Like many people living through this pandemic year, I suddenly found myself with time on my hands as events and meetings were scheduled, rescheduled and, in most cases, canceled altogether.
Once the initial panic over the unknown illness dissipated, I became elated at the prospect of more unscheduled free time. I envisioned reading for pleasure, tackling overdue home projects and spending more time at the gym.
Well, nearly a year into this prolonged state of limbo, I can report that most of the things that I envisioned remain unrealized. Some things were out of my control – gym operations were restricted or even shut down – and some things, well, let’s just say I no longer had the heart for them. I have been too distracted and stressed by the COVID-19 crisis to properly focus on things.
Meanwhile, my younger daughter did something I had been meaning to do for quite some time. She sent away our old family home videos to be converted into digital format.
For the last couple of evenings, we’ve been watching old videos taken more than 20 years ago, many of them for the first time. We laugh hysterically and double up with uncontrollable laughter, as we watch the girls look straight into the camera and start singing at a request for a song. They eagerly belt out the same songs over and over again, slightly out of tune, words barely intelligible.
Watching the videos, we were struck by how different actual events were from our memories of them. The videos revealed something that contradicted our collective memory as a family. We had always thought the older one as the more extroverted of the two and the younger one as the quiet, diminutive one. But what we’ve been watching tells a very different story. It is the younger child that is the boisterous one, singing and dancing non-stop, while the older one stands by, looking a bit frustrated, waiting quietly for her moment on camera.
And where did I get the idea that my children had not been difficult to raise, that girls are a lot easier to handle than boys? How is it that did I not see back then what is in plain sight in the videos? I had a couple of rambunctious attention-loving youngsters who were in constant motion, jumping and running about, talking and singing as if on a continuous loop.
Had it not been for the videos, we might have continued to hold on to memories and impressions that are not entirely correct, our thus formed preconceptions and biases guiding our future behavior and actions.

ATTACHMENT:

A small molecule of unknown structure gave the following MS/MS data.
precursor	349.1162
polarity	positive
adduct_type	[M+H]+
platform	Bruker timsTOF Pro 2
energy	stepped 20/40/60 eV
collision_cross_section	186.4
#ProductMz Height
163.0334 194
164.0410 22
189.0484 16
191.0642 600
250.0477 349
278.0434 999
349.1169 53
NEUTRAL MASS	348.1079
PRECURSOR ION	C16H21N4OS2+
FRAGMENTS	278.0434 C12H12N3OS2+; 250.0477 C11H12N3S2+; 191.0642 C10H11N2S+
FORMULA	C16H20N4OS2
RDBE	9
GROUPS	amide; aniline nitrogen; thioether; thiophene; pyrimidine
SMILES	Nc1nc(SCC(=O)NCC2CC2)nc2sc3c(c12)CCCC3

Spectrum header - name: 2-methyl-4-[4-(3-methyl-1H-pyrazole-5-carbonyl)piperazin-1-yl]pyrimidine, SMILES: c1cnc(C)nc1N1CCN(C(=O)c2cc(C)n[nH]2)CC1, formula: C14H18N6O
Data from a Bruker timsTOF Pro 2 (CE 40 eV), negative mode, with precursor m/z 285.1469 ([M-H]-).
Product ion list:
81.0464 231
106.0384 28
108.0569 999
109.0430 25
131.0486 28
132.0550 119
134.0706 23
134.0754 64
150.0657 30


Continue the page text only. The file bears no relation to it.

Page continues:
How we remember the latest global crisis is of vital importance, not just for the people living through it today, but for the generations that will follow as well. Faced with a similar crisis again, having an accurate record of what happened and what was done could mean the difference between repeating the same mistakes or doing better. And experts warn that a similar crisis will recur.
An accurate reference point is vital and that is why the proliferation of fake news surrounding COVID-19 and vaccines is very troubling. It is difficult to wade through the flood of fake news and false information on social media, many of them now so sophisticated in their messaging that even those who keep up with mainstream media are liable to be misled.
It is not hard to imagine how much more difficult it will be for people to find accurate accounts of the events of 2020 a decade or two later, their memories already polluted by their earlier exposure to fake news. Our visions clouded by inaccuracies and falsehoods, we may no longer be able to rely on hindsight being 20/20.
While the big tech companies and governments find ways to successfully fight fake news, we could try to make sure that our individual memories of the COVID-19 pandemic are accurate by keeping records. By writing, filming, recording what is happening around us and what we do, we can build an archive of the way things were in these unprecedented times.
By Kim Hoo-ran (firstname.lastname@example.org
) Kim Hoo-ran is the culture editor at The Korea Herald. – Ed.